Paul Ryan isn’t happy.
Some of what Ryan is saying is self-serving. Most isn’t. The fact is that Obama hasn’t even begun to address the most cataclysmic problem ever to face this country. All he offers is ideas to make the problem worse.
The American people aren’t stupid. They know exactly how bad this is. And they’re angry.
Democrats will say “but they hate Republicans more than us, so we’re in the clear.” Problem is, the folks who give Congress such crappy ratings are doing so because they want the GOP on the Hill to fight even harder; the Republican base is looking for bigger bets than just fighting a holding action until November 2012.
They’re looking for an Inchon Landing. A game-changer.
Of course, you can’t really do one of those until you can find a way to bring the Senate on board, and when the Senate is dominated by the Harry Reids and Chuck Schumers and Dick Durbins that’s not going to happen.
So we’ll have to wait it out until next year.
The good news for Republicans is that most people might hate Congress, but they like their Congressman. So the anger at Congress gets diffused, and Republicans in Republican districts – which is most of the House – will get re-elected next year.
And there are a ton of Democrats in the Senate who represent states that are red, or turning red.
Not to mention the fact that Obama, more than anyone else, is going to be blamed for the inability to address this issue – his approval rating on the economy is 34 percent. Your average voter now sees the economy and the debt as connected issues – most people think the debt and the deficit is a cause of the bad economy, and the whole package is why a big majority of the folks thinks the country is in decline.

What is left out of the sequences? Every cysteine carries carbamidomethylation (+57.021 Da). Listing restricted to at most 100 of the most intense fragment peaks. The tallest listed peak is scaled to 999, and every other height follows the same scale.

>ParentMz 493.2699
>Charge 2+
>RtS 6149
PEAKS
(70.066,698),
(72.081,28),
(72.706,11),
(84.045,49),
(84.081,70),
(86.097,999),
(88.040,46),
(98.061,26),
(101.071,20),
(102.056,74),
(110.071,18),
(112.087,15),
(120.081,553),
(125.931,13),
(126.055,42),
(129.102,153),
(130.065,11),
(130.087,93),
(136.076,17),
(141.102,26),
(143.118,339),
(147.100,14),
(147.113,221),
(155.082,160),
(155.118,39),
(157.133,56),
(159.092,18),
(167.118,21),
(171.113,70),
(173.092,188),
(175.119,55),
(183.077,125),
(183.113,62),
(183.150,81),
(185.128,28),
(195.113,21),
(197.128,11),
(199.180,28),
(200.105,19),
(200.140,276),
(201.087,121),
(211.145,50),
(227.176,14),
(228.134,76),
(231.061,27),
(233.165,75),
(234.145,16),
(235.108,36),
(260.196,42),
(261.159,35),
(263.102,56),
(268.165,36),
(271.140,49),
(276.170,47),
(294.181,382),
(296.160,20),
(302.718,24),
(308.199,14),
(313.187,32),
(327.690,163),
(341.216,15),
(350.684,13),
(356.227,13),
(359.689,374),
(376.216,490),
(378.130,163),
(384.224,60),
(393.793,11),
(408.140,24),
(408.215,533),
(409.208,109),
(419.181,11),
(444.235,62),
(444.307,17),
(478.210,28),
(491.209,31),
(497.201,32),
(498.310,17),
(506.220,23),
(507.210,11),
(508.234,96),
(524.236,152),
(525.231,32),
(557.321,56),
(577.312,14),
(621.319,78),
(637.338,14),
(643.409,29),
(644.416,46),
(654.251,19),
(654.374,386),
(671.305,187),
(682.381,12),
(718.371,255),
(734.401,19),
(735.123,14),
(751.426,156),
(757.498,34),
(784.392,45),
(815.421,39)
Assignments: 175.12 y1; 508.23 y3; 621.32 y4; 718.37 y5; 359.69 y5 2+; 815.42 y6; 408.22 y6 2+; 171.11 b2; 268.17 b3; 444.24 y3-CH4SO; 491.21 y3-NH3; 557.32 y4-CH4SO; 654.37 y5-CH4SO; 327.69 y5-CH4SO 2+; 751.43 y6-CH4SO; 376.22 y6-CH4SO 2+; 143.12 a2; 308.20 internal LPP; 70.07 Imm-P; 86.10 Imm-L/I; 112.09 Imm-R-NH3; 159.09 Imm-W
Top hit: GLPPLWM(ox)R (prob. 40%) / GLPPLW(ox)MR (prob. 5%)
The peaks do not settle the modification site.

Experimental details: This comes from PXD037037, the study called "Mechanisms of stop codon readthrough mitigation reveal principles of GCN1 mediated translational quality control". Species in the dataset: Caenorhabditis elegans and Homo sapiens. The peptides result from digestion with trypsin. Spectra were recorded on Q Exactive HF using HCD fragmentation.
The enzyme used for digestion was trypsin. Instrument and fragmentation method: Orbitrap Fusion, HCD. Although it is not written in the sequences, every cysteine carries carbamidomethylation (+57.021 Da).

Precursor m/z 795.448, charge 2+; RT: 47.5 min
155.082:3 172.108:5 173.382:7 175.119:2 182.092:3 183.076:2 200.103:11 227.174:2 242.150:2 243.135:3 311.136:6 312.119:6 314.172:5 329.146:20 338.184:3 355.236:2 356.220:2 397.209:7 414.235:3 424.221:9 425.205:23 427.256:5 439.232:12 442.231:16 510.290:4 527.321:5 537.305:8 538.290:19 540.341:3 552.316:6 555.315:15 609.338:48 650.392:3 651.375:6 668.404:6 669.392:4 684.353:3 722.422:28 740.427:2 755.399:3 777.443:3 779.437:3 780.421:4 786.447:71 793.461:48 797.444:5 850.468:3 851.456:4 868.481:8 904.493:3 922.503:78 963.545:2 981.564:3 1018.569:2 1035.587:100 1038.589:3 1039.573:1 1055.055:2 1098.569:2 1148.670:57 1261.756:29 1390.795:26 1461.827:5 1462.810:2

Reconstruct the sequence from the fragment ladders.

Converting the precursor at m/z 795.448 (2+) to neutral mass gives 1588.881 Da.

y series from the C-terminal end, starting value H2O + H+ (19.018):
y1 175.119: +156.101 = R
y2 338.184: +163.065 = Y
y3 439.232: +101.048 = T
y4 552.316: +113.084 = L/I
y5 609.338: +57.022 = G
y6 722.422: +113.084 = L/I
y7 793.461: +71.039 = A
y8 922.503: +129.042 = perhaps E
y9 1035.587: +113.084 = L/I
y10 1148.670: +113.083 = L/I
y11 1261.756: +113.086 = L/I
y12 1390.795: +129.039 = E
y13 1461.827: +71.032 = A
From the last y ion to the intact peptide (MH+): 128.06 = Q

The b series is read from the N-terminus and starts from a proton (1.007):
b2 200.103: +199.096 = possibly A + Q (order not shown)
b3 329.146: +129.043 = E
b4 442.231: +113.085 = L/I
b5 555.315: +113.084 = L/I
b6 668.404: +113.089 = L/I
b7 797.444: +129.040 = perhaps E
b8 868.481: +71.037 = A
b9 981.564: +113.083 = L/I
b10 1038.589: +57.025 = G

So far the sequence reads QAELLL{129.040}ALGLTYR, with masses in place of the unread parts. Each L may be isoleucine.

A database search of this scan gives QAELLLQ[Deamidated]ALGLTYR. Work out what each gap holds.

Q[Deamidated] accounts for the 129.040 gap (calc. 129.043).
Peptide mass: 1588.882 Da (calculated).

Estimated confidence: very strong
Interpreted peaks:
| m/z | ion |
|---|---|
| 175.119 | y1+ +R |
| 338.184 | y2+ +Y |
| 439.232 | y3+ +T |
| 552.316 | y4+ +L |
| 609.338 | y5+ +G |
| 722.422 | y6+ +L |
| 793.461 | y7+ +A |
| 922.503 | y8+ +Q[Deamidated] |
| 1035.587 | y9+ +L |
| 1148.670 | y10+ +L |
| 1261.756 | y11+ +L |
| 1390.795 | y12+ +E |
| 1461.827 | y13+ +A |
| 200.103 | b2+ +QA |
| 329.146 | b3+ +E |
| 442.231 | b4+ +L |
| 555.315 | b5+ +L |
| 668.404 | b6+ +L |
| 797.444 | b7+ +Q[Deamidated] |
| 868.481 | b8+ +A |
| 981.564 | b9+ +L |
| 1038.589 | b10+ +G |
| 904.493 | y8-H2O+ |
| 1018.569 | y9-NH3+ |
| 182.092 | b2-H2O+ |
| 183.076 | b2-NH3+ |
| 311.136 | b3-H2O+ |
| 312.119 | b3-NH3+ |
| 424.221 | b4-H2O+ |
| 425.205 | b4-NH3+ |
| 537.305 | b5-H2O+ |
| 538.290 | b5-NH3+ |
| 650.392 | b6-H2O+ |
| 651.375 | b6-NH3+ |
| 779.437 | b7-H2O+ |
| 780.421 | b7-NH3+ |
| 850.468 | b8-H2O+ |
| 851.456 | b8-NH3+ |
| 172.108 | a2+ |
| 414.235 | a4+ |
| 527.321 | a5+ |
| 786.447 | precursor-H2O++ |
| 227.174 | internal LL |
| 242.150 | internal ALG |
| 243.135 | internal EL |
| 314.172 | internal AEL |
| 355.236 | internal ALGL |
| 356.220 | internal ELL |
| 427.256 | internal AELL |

Obama doesn’t get reelected as President Decline. Sorry; that doesn’t happen.
So from a political standpoint, the GOP is probably better off just holding the line until January 2013. It’s only 14 months away.
Except by then it’ll be $16 trillion, not $15 trillion.
At what point does it become too late to fix things? At what point are we so far gone that we can’t recover our public fisc?
I don’t have an answer. I don’t have a solution to break the deficit committee’s deadlock, and I don’t have a good political strategy to force the Democrats into big budget cuts. And I don’t have a great deal of confidence that even if the Senate and White House go Republican, which I do believe will happen, that the Democrats won’t be able to stand in the way of the kind of government restructuring that will have to be done.
I do know that trillion-dollar annual deficits are a superhighway to our national destruction. It is not possible to continue as we are doing; we will either end those deficits or we will end America. And unfortunately at this point only one of the two political parties is willing to engage on the issue with any degree of seriousness.
Wellington called his victory at Waterloo a “damned near-run thing.” Getting a handle on this mess will be that, at best.